In his recent piece here, our dear colleague Belen Gonzalez y Perez offers a truism: “All politically charged circumstances have a historical antecedent.” That is of course undoubteIdly true. It is not entirely clear, however, whether he is referring to circumstances today or those at the time of the publication of the famous (infamous?) 2001 White Paper on professional chaplaincy.
If his intended reference is to a decade and a half ago, back when the White Paper was written and the College of Pastoral Supervision was barely a decade old, not even an adolescent in the life cycle of an organization, and our membership was very small, the politically charged circumstances were quite different from ones today. Distrust and acrimony was still fresh in the pastoral care world ten years after the founding of this reform movement of ours. Many believed and more than a few hoped that CPSP would not survive. Very few imagined it would thrive. The fact that some ignored CPSP and others shunned and made every effort to marginalize it – as some still do – was combined with the the fact that CPSP did not (and rightly still does not) see itself as an organization with promoting spiritual care in healthcare as its main focus.
If Belen was referring to circumstances now rather than nearly 15 years ago, well, these are indeed very different times. The White Paper is in many ways out of date, an artifact of a times past. Those who hold onto it like a sort of manifesto or sheaf of identity papers risk looking and sounding anachronistic. The document is there, but does anyone really treat it with reverence like a sacred text or set it out as a master plan? Only those very few who are unable to move into the present. Since it was written, CPSP membership has tripled. While remaining true to our Covenant and to the original vision of the founders we have demonstrated that both our standards and the quality of our training are on par with that of our cognate group colleagues, while remaining philosophically distinctly different. CPSP sits at the same table as ACPE, APC, NACC and what was formerly known as NAJC in HealthCare chaplaincy meetings. Our leadership and the leaders of other cognate groups respectfully communicate and occasionally collaborate. We have come a long way.
The fact is that we are different and intentionally so. We in CPSP approach the work of pastoral care differently from those who 15 years ago decided to marshal their combined energies and resources to advance a professional chaplaincy agenda in healthcare. There is a history to this that is tied to Boisen (and Cabot), to the Council (and the Institute), to New York (and New England). Sadly, most of that history is entirely unknown or mostly misunderstood today. It is important for all of us, and especially those of us in CPSP, to be who we are and not try to conflate our identity with that of others for the sake of a hoped-for legitimacy and indispensible role in healthcare institutions.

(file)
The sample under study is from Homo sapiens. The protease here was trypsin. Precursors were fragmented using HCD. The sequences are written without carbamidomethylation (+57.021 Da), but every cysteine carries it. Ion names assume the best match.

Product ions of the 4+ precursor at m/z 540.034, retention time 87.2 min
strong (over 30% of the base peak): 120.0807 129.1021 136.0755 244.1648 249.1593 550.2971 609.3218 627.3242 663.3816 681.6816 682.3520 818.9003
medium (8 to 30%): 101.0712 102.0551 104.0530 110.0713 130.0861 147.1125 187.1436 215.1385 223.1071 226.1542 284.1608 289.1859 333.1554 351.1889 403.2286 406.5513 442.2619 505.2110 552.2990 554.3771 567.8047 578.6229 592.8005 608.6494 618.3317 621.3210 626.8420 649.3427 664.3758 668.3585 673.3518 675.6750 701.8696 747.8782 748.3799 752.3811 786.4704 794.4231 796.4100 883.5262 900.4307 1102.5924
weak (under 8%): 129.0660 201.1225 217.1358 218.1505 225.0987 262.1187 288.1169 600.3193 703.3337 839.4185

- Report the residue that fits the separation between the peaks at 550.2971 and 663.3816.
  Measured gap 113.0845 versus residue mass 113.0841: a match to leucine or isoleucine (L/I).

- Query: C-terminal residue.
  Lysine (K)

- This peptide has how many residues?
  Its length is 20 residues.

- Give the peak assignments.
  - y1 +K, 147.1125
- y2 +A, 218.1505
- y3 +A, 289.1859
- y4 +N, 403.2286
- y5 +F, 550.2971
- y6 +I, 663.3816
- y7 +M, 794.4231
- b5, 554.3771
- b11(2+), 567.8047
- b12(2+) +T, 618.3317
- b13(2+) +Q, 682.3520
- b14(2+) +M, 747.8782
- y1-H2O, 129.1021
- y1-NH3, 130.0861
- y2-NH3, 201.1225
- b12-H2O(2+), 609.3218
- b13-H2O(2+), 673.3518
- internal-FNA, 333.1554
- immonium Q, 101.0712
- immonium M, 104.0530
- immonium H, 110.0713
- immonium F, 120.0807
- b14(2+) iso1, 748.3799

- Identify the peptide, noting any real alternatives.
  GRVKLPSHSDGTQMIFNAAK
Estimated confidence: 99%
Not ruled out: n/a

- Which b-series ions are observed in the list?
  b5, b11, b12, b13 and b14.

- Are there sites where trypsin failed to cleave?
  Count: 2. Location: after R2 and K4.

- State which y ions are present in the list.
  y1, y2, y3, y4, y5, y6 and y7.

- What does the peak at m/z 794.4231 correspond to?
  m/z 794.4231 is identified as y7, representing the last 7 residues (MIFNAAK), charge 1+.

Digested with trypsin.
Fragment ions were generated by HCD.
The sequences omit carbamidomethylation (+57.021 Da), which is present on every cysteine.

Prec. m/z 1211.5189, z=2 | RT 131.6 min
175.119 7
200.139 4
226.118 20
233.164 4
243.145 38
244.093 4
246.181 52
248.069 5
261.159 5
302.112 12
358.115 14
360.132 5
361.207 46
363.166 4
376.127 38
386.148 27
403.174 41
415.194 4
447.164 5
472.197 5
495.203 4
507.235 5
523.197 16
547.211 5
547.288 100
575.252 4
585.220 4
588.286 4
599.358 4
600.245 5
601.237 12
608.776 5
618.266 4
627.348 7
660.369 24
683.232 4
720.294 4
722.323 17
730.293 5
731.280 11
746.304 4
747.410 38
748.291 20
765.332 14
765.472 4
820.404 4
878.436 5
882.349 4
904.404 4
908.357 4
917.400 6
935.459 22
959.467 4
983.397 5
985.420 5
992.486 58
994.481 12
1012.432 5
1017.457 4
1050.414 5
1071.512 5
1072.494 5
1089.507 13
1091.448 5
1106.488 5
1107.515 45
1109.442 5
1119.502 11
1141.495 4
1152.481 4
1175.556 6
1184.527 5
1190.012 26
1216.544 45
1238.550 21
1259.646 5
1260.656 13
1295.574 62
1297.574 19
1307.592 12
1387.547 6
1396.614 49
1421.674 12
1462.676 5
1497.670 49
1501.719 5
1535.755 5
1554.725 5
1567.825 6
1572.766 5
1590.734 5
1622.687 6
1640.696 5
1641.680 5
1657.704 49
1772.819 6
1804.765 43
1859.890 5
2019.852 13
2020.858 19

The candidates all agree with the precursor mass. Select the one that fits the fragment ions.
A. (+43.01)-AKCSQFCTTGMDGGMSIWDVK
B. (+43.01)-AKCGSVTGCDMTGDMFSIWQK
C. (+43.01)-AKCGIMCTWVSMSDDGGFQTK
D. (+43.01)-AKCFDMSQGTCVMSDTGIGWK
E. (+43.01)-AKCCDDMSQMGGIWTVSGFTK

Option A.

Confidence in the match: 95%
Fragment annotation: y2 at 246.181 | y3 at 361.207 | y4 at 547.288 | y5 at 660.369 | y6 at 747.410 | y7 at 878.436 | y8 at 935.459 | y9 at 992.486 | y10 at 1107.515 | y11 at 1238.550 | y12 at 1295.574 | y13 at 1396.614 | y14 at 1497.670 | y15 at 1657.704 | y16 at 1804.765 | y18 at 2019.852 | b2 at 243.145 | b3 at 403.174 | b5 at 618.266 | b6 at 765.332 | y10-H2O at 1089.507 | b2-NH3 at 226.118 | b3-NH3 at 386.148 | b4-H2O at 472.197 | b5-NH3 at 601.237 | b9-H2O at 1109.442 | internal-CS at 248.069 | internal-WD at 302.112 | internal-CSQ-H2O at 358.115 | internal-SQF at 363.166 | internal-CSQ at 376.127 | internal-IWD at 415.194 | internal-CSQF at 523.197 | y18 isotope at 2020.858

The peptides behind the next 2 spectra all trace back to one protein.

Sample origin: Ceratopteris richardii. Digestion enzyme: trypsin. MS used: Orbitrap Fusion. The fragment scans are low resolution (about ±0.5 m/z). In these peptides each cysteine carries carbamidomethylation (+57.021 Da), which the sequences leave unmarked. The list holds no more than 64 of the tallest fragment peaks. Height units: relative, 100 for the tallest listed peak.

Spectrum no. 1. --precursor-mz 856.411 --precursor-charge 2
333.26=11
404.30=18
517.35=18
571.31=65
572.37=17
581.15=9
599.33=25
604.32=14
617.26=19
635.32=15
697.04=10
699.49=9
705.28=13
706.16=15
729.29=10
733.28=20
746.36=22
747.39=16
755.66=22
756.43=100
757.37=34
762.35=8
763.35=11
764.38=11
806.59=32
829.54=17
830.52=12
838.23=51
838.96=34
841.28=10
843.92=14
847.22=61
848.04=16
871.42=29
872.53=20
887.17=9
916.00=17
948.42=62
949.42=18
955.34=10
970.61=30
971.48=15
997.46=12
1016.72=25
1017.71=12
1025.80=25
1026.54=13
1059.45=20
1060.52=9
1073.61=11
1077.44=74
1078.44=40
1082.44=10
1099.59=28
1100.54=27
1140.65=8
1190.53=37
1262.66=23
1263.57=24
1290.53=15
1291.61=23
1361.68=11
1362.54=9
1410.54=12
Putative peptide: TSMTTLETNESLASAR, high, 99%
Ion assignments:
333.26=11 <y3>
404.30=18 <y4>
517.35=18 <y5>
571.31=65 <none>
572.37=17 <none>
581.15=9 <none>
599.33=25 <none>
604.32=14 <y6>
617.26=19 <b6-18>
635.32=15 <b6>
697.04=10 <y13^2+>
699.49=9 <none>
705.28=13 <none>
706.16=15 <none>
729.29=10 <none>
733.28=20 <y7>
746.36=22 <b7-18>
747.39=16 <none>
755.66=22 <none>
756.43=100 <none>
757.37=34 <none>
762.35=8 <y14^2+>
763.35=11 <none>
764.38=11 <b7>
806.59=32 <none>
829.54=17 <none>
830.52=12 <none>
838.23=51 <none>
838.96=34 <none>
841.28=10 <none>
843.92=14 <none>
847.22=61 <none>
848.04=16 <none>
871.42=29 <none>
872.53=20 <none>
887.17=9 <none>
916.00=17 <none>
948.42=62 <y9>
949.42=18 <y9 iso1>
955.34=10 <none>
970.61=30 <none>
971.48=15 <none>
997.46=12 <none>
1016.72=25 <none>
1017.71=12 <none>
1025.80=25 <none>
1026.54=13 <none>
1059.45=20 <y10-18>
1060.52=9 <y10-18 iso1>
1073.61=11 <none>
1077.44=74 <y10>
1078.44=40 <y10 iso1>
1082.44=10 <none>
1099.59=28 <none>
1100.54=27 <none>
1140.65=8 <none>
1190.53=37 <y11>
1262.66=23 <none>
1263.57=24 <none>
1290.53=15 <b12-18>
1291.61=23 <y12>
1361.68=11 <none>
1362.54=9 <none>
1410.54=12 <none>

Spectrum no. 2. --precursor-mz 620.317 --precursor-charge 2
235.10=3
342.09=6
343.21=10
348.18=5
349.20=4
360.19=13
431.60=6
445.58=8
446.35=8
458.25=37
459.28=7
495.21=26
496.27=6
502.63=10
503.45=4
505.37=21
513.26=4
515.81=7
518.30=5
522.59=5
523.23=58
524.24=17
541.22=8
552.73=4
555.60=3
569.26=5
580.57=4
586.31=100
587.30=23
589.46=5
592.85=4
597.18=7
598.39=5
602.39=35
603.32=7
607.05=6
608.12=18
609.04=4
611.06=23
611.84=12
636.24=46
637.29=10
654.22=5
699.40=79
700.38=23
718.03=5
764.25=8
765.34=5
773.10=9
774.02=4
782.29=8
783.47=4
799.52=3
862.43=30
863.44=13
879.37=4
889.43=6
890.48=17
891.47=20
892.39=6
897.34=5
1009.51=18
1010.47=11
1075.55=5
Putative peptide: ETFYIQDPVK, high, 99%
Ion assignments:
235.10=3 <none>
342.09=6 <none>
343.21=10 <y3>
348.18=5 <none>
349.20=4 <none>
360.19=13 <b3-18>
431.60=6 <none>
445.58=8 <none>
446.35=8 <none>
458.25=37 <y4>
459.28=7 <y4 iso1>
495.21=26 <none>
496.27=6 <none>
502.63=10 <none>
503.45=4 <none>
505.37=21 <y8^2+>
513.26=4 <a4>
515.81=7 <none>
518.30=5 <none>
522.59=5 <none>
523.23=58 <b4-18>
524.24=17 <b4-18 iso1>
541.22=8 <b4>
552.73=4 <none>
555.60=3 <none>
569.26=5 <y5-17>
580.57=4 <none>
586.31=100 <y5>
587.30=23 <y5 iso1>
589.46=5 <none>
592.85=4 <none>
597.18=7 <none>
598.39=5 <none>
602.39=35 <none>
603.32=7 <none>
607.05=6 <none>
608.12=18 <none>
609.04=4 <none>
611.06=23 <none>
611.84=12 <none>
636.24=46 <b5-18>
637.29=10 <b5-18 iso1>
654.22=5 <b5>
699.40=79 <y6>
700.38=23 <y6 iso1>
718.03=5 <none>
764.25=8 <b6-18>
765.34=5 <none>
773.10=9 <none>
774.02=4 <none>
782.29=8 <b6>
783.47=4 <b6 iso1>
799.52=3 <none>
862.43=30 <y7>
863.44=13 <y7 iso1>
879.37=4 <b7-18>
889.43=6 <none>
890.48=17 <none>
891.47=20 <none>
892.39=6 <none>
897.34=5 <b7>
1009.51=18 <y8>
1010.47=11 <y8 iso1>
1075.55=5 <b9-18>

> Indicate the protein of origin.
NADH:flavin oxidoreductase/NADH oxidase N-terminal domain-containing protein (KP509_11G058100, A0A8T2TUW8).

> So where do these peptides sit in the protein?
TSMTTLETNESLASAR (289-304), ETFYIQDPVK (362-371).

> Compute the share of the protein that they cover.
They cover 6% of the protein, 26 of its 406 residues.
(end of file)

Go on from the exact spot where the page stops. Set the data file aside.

I’m afraid that in Belen’s eagerness to improve the status of CPSP by including us in a diverse array of professional chaplaincy organizations – including military, police, prison, veterans, and others – who he would like to see recognized by those who crafted the White Paper he inadvertently does a disservice to all. “Chaplain” can refer to anyone doing ministry outside the setting of a faith community. A “professional chaplain” can be anyone who makes a living doing such ministry or even someone who ministers in a specialized setting whether they get paid for it or not. By background, training and particular qualifications, professional chaplains are a very diverse bunch.
Those who have been trained and certified as chaplains by CPSP are professionals but that is not what distinguishes or defines us. Our distinctive is that we are clinical chaplains, and ones of a particular sort in the tradition of Anton Boisen who founded the clinical pastoral movement. We are trained and certified in a particular way, using an engaged, action-reflection model of learning, in hopes of helping others to find meaning and purpose in the midst of their crisis, distress, loss or grief. We do share the same form, if not always the same substance and aims, as the professional organizations that a decade and a half ago were signatories to the White Paper.
Instead of advocating for a broader definition and more inclusive recognition of professional chaplains, we should foster a greater understanding and mutual appreciation of our distinct differences, especially among others who claim to be sharers in the clinical pastoral tradition. Today and moving forward it will be on the basis of our uniqueness, nurtured and expressed, that CPSP’s rightful claim to acceptance and legitimacy will lie – among those in healthcare chaplaincy but most importantly among those persons who are in need of a chaplain.
David Roth, PhD